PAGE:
It wasn’t just that one might make a mistake in putting on one’s undergarments. It was that mal culotté was a kind of category of “thing you could be”; and there were other, more and less humiliating, more and less likely things one could be, in this way: I might find myself mal boutonné (“buttoned up the wrong way”) or mal coiffé (unkempt, hair-wise). Looking into it, I find others may have been mal chaussé (“poorly shod”) from time to time. Any of those gaffes, and a raft of others, would have made one mal habillé (“badly dressed”). [Bad as this was, worse was to be mal élevé (“badly raised” = “impolite”, “having poor manners”)].

How useful the “mal+(past participle)” phrase form is! How handy in establishing the accidental properties of things! English lacks this formula, as my translations of various mals indicates. This is a kind of weak Whorfian position: not that the English have no concept of being badly dressed or having unkempt hair, etc.–only that the syntactic and morphological features of French allow that idea to take on a different cognitive dimension within a set phrasal pattern. I don’t know what it’s called in English when someone is one button off in the way he has buttoned up his shirt. Perhaps there is no fixed expression for this. Whenever I see it, I think: mal boutonné! And if I ever have to refer, in English, to a state of being badly somethinged, depending on my audience, I’m likely to either model an English phrase on French mal+pp, or use French mal + and English pp, or simply use a French mal+pp phrase, if available.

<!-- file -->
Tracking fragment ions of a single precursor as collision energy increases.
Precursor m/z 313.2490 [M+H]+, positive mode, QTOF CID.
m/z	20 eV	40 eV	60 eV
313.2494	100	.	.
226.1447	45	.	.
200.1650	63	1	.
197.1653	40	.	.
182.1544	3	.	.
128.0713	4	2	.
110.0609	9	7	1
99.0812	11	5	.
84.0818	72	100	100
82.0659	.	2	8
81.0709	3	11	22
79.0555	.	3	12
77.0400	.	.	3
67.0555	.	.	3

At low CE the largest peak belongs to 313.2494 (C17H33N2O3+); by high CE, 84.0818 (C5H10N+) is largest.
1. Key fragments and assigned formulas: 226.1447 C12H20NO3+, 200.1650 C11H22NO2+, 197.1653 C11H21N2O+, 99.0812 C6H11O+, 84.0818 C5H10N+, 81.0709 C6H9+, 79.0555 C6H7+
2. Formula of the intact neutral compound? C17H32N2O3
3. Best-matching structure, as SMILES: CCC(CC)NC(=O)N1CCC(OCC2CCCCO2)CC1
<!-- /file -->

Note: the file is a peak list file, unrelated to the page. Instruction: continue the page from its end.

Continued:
I think this is partially because the French participial is generally more productive than the English (it is not very natural to say that I am, as I write, underweared), but also partially because of the properties of mal that “badly” doesn’t share. That closest English equivalent is clearly its own adverb, while mal functions almost as a productive prefix, at least within that mal+pp construction. With mal in your morpholexical arsenal, almost any participial state can be understood to have an equal and opposite state: okay, you’re buttoned (=properly buttoned); good thing you’re not mal buttoned (=improperly buttoned).